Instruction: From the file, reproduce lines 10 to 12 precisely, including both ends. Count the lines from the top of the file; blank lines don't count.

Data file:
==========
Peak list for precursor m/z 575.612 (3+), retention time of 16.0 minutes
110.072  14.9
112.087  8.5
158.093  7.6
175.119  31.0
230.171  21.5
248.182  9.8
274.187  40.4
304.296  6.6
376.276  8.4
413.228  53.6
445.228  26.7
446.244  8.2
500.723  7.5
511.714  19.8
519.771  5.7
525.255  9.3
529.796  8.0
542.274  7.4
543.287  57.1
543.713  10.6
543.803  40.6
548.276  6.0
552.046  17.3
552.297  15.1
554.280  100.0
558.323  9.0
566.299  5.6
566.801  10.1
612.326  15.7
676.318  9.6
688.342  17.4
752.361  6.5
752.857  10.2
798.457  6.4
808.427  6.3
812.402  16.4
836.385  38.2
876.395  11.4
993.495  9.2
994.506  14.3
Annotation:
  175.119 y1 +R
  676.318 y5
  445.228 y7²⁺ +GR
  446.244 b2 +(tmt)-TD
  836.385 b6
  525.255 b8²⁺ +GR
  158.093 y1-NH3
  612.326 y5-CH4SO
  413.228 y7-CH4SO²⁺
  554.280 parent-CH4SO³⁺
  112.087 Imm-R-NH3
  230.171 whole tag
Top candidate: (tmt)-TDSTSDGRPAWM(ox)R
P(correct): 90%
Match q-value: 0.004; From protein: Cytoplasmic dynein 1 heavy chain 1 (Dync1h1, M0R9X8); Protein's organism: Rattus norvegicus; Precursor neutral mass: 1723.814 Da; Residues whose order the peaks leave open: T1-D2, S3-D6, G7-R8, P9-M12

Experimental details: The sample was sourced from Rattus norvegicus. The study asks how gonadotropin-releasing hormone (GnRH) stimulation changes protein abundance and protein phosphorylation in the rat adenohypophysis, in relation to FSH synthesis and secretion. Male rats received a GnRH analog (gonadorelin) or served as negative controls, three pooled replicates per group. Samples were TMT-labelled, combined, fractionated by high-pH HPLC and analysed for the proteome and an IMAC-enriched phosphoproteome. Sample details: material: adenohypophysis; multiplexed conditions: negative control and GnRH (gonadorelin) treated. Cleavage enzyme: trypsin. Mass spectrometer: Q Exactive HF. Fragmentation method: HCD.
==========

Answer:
376.276  8.4
413.228  53.6
445.228  26.7